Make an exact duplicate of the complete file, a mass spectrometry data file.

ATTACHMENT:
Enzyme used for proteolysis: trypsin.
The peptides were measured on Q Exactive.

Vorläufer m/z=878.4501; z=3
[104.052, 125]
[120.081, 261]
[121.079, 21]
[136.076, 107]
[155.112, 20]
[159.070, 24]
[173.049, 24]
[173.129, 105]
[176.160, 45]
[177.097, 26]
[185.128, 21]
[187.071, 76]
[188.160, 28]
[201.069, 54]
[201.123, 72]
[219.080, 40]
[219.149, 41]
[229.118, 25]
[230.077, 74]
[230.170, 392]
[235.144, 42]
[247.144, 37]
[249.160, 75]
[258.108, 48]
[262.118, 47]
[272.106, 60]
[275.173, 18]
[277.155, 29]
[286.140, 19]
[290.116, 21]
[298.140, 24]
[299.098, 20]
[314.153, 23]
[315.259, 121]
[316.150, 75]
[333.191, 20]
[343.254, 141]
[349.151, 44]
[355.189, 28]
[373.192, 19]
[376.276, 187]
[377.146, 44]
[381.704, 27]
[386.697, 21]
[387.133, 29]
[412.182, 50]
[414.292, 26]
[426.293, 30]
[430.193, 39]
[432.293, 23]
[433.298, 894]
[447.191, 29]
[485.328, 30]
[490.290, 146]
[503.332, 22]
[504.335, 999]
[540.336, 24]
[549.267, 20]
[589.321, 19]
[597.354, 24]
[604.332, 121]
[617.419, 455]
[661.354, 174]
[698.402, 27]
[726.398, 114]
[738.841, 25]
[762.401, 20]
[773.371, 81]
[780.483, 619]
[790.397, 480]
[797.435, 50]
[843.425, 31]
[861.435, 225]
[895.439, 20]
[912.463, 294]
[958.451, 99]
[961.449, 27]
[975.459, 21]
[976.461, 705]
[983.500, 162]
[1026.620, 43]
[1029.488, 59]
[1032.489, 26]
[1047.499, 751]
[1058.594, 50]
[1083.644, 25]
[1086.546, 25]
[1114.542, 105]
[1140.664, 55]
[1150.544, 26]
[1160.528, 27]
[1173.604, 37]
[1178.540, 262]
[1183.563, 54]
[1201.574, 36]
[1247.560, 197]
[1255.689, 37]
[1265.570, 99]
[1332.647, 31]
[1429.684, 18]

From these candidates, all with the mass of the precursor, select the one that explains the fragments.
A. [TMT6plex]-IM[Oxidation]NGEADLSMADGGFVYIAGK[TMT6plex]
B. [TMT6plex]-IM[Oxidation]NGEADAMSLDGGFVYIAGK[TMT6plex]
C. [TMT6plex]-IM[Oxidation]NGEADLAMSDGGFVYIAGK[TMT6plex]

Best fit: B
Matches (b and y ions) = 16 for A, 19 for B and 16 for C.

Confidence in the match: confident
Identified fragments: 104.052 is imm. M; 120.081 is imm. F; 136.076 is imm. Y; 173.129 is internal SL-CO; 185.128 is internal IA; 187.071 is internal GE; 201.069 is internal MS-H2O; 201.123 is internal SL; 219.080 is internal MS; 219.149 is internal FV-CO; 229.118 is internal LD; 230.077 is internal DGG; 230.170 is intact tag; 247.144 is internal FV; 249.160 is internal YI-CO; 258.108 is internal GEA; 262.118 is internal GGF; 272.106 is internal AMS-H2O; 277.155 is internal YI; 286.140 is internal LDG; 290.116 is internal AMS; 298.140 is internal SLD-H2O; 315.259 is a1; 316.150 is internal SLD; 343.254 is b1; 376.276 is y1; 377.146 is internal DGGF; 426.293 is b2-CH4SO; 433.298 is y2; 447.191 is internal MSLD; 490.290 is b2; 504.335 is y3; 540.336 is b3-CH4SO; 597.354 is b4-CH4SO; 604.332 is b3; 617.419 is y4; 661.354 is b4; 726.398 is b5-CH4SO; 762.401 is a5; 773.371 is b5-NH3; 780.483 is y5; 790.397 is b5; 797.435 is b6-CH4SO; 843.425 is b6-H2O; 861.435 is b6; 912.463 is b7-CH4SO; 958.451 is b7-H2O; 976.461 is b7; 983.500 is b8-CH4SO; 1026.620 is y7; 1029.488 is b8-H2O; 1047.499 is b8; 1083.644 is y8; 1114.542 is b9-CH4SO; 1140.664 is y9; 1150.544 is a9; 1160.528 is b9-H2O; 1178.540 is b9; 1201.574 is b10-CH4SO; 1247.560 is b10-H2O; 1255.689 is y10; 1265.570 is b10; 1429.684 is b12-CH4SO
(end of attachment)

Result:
Enzyme used for proteolysis: trypsin.
The peptides were measured on Q Exactive.

Vorläufer m/z=878.4501; z=3
[104.052, 125]
[120.081, 261]
[121.079, 21]
[136.076, 107]
[155.112, 20]
[159.070, 24]
[173.049, 24]
[173.129, 105]
[176.160, 45]
[177.097, 26]
[185.128, 21]
[187.071, 76]
[188.160, 28]
[201.069, 54]
[201.123, 72]
[219.080, 40]
[219.149, 41]
[229.118, 25]
[230.077, 74]
[230.170, 392]
[235.144, 42]
[247.144, 37]
[249.160, 75]
[258.108, 48]
[262.118, 47]
[272.106, 60]
[275.173, 18]
[277.155, 29]
[286.140, 19]
[290.116, 21]
[298.140, 24]
[299.098, 20]
[314.153, 23]
[315.259, 121]
[316.150, 75]
[333.191, 20]
[343.254, 141]
[349.151, 44]
[355.189, 28]
[373.192, 19]
[376.276, 187]
[377.146, 44]
[381.704, 27]
[386.697, 21]
[387.133, 29]
[412.182, 50]
[414.292, 26]
[426.293, 30]
[430.193, 39]
[432.293, 23]
[433.298, 894]
[447.191, 29]
[485.328, 30]
[490.290, 146]
[503.332, 22]
[504.335, 999]
[540.336, 24]
[549.267, 20]
[589.321, 19]
[597.354, 24]
[604.332, 121]
[617.419, 455]
[661.354, 174]
[698.402, 27]
[726.398, 114]
[738.841, 25]
[762.401, 20]
[773.371, 81]
[780.483, 619]
[790.397, 480]
[797.435, 50]
[843.425, 31]
[861.435, 225]
[895.439, 20]
[912.463, 294]
[958.451, 99]
[961.449, 27]
[975.459, 21]
[976.461, 705]
[983.500, 162]
[1026.620, 43]
[1029.488, 59]
[1032.489, 26]
[1047.499, 751]
[1058.594, 50]
[1083.644, 25]
[1086.546, 25]
[1114.542, 105]
[1140.664, 55]
[1150.544, 26]
[1160.528, 27]
[1173.604, 37]
[1178.540, 262]
[1183.563, 54]
[1201.574, 36]
[1247.560, 197]
[1255.689, 37]
[1265.570, 99]
[1332.647, 31]
[1429.684, 18]

From these candidates, all with the mass of the precursor, select the one that explains the fragments.
A. [TMT6plex]-IM[Oxidation]NGEADLSMADGGFVYIAGK[TMT6plex]
B. [TMT6plex]-IM[Oxidation]NGEADAMSLDGGFVYIAGK[TMT6plex]
C. [TMT6plex]-IM[Oxidation]NGEADLAMSDGGFVYIAGK[TMT6plex]

Best fit: B
Matches (b and y ions) = 16 for A, 19 for B and 16 for C.

Confidence in the match: confident
Identified fragments: 104.052 is imm. M; 120.081 is imm. F; 136.076 is imm. Y; 173.129 is internal SL-CO; 185.128 is internal IA; 187.071 is internal GE; 201.069 is internal MS-H2O; 201.123 is internal SL; 219.080 is internal MS; 219.149 is internal FV-CO; 229.118 is internal LD; 230.077 is internal DGG; 230.170 is intact tag; 247.144 is internal FV; 249.160 is internal YI-CO; 258.108 is internal GEA; 262.118 is internal GGF; 272.106 is internal AMS-H2O; 277.155 is internal YI; 286.140 is internal LDG; 290.116 is internal AMS; 298.140 is internal SLD-H2O; 315.259 is a1; 316.150 is internal SLD; 343.254 is b1; 376.276 is y1; 377.146 is internal DGGF; 426.293 is b2-CH4SO; 433.298 is y2; 447.191 is internal MSLD; 490.290 is b2; 504.335 is y3; 540.336 is b3-CH4SO; 597.354 is b4-CH4SO; 604.332 is b3; 617.419 is y4; 661.354 is b4; 726.398 is b5-CH4SO; 762.401 is a5; 773.371 is b5-NH3; 780.483 is y5; 790.397 is b5; 797.435 is b6-CH4SO; 843.425 is b6-H2O; 861.435 is b6; 912.463 is b7-CH4SO; 958.451 is b7-H2O; 976.461 is b7; 983.500 is b8-CH4SO; 1026.620 is y7; 1029.488 is b8-H2O; 1047.499 is b8; 1083.644 is y8; 1114.542 is b9-CH4SO; 1140.664 is y9; 1150.544 is a9; 1160.528 is b9-H2O; 1178.540 is b9; 1201.574 is b10-CH4SO; 1247.560 is b10-H2O; 1255.689 is y10; 1265.570 is b10; 1429.684 is b12-CH4SO